With a $4.7 million grant from the National Cancer Institute the University of Chicago’s Globus—a data service initiative run by the Computation Institute—and leading cancer researchers at the University of Chicago Medicine will build new protected cancer research networks that enable collaborations while keeping sensitive health data secure and private.
Groundbreaking cancer research often requires the coordination of multiple research centers and health systems, whose scientists share and combine clinical and laboratory data to discover new advances in cancer prevention and treatment. But much of this data is sensitive and protected under patient privacy regulations, slowing or blocking collaboration between institutions and preventing the use of powerful cloud-based computing and storage platforms.
Since 2010, Globus has helped more than 25,000 researchers transfer and share 45 billion files and 300 petabytes of data in areas such as astronomy, physics and life sciences. But managing biomedical data presents additional challenges, primarily due to privacy and security protections such as the Health Insurance Portability and Accountability Act, which regulates how institutions handle patient data.
With the new National Cancer Institute funding, Globus will develop new protections for its high-speed data transfer and sharing services that will bring it into compliance with these tighter requirements for human subjects research data. Globus will create a HIPAA enablement toolkit that includes software, policies and procedures for managing protected data securely, and will enhance security by adding new encryption methods.
“Globus capabilities are especially relevant in cancer research, where the contrast between the opportunities inherent in large data and the challenges associated with limited IT capabilities is stark,” said Ian Foster, the Arthur Holly Compton Distinguished Service Professor of Computer Science and the co-founder of Globus. “There exists a tremendous opportunity to apply powerful software-as-a-service tools to enable rapid, reliable and secure data transfer and sharing among institutions engaged in cancer studies relying on human subjects research.”
Additional components of the project will expand the number of cloud interfaces available to Globus users and provide robust search capabilities and automated file replication and synchronization. Together, these new enhancements will allow biomedical researchers to use a unified interface to search and manage all of their data, regardless of storage platform or data location. This ability to manage data across the entire data lifecycle—for example, from scientific instrument to compute resources to community repositories to archival storage—will unlock new possibilities for research on cancer and other diseases.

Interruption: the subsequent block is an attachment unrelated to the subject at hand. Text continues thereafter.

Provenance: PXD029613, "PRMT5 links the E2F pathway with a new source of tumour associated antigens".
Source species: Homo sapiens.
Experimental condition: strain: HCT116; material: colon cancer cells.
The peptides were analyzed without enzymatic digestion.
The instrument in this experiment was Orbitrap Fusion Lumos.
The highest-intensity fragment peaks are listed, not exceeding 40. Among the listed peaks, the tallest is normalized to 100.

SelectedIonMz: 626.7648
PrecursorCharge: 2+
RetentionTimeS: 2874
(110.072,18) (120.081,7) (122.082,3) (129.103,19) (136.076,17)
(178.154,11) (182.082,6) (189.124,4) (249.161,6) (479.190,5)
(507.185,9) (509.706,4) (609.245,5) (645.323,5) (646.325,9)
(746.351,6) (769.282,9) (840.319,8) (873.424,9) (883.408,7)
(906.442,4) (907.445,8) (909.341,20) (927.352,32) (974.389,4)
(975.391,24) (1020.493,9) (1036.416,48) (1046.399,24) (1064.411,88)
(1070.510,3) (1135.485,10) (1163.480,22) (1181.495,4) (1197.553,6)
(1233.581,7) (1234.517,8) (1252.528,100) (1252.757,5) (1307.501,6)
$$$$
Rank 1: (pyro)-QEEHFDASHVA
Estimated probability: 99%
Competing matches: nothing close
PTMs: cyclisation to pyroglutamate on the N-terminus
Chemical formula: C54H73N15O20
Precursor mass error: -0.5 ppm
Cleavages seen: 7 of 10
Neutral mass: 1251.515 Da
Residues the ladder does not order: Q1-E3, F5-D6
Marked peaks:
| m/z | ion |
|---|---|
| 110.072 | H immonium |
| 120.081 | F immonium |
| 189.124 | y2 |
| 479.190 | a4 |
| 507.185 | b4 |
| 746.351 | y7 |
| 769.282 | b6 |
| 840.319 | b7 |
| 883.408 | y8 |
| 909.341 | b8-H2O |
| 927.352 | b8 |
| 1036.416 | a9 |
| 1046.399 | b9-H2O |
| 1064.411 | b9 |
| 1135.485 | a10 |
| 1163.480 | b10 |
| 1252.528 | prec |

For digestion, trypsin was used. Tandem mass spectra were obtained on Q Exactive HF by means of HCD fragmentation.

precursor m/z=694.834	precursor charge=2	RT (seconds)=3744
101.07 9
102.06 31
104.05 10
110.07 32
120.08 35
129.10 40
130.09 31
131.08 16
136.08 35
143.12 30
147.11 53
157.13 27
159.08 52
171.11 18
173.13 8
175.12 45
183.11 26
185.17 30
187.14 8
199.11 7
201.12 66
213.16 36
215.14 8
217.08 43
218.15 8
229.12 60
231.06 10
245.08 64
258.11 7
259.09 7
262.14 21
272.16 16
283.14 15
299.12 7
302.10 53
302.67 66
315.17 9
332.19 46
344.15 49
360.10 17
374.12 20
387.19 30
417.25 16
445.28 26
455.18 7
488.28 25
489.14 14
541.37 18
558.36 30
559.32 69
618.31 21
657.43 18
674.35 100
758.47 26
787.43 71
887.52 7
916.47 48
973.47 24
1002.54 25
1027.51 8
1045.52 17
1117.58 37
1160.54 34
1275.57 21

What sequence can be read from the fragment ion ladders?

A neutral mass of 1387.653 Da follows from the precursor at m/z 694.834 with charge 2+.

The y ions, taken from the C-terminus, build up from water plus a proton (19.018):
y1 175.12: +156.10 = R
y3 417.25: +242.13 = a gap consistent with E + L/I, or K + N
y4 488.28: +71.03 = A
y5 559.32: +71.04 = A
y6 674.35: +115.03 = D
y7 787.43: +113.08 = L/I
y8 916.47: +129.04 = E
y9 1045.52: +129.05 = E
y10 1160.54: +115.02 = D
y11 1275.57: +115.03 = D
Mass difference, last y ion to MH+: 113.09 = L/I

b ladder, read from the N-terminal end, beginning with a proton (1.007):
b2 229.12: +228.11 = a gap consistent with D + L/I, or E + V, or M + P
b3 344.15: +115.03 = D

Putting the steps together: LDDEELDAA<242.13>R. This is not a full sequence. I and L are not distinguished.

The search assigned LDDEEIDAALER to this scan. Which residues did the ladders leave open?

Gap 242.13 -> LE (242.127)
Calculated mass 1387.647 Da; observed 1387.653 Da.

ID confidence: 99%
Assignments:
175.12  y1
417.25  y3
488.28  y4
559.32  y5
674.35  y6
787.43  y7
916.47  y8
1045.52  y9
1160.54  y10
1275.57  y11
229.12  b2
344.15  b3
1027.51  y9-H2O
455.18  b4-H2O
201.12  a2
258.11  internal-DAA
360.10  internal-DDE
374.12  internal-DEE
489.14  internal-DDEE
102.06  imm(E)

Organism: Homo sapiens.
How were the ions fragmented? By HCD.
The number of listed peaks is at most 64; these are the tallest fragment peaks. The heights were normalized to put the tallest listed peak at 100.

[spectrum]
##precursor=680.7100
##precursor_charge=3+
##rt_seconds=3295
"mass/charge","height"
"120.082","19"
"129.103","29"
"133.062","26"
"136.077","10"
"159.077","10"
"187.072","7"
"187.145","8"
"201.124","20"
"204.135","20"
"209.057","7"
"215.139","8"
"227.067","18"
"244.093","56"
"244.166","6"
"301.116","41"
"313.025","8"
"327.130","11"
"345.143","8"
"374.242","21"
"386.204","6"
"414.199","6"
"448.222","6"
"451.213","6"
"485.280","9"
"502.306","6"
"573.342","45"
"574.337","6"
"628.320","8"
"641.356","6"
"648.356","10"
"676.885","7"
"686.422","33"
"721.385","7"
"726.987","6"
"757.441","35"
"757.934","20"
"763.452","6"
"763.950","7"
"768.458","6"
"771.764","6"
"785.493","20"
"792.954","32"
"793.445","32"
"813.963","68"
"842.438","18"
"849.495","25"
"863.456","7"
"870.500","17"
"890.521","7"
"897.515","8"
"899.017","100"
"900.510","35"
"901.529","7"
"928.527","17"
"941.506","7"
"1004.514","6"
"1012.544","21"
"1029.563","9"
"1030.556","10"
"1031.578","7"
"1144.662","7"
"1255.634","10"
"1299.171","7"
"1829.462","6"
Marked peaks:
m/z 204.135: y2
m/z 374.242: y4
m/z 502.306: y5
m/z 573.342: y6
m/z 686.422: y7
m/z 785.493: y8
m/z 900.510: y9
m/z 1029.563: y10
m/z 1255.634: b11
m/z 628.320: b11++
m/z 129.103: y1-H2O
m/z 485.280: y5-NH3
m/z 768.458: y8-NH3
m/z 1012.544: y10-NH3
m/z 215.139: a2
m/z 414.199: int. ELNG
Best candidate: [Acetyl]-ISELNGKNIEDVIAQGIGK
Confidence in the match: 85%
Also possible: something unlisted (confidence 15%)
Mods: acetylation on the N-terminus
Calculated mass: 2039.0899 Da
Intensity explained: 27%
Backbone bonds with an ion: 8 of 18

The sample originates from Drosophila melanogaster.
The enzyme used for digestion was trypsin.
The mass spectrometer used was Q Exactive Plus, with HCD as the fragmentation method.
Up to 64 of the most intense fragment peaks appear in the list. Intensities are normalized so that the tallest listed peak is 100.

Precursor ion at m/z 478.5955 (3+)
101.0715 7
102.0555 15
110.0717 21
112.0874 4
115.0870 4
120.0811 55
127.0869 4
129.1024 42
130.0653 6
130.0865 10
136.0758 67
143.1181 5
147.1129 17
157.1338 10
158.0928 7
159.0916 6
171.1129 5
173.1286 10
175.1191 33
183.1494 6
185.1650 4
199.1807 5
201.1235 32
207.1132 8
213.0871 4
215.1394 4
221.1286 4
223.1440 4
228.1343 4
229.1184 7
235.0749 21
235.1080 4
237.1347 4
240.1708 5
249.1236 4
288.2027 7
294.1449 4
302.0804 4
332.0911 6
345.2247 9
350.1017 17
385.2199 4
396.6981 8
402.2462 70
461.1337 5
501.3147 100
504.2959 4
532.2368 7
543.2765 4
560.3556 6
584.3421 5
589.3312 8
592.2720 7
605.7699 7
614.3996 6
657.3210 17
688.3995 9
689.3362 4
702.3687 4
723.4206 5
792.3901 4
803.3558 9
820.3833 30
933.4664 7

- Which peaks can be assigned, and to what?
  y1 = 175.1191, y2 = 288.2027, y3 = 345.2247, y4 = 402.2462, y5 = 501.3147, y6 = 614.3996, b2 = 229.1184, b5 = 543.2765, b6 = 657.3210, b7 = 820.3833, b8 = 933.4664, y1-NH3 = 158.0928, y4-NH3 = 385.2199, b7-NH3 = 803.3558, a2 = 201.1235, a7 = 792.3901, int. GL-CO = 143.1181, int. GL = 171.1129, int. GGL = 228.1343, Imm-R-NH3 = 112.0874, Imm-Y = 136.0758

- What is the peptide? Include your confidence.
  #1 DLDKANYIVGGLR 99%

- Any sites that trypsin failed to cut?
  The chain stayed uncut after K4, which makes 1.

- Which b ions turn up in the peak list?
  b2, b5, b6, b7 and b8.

During the project, Globus will work with world-class cancer research groups based at UChicago Medicine studying breast cancer, blood and bone marrow cancers, and pancreatic cancer. With co-Principal Investigators Olufunmilayo I. Olopade, the Walter L. Palmer Distinguished Service Professor of Medicine and Human Genetics; Lucy Godley, Professor of Medicine; and Kevin White, Professor of Human Genetics, Globus will create new cancer research networks for these scientists and their collaborators, enabling the secure sharing and analysis of large human datasets.
Olopade’s laboratory works with genetic data from thousands of patients, collected across sites in the United States, Nigeria, Cameroon, Uganda and Brazil. Working with Globus to create the new Protected Breast Cancer Research Network will allow investigators to securely collect and share data, accelerating the group’s studies of cancer biomarkers, risk factors and gene variants. In addition, applying Globus Genomics, a cloud-based analysis tool that leverages Globus data management services, will enable compliant, high-performance cancer genome analysis across institutions.
“Globus help us do more research that actually comes from the clinic to the lab and then back from the lab to the clinic,” Olopade said. “We can store our data in a HIPAA-protected environment and share it with collaborators across the continent and around the world. That’s really what we need to get to precision oncology. I think it will be absolutely revolutionary for how physicians do research.”
In the next year, Globus hopes to work with additional research groups in the cancer and broader biomedical community that can use these services to securely manage and share protected research data, enabling multi-institutional collaboration and accelerating scientific discovery.
“Globus tools help thousands of scientists and engineers manage and share their data, so that they can concentrate fully upon their specific area of research,” said Rachana Ananthakrishnan, director of product management and design at Globus. “We’re excited to extend those services to include research involving human subjects and protected data, and expect to become eligible for HIPAA business associate agreements in mid-2018.”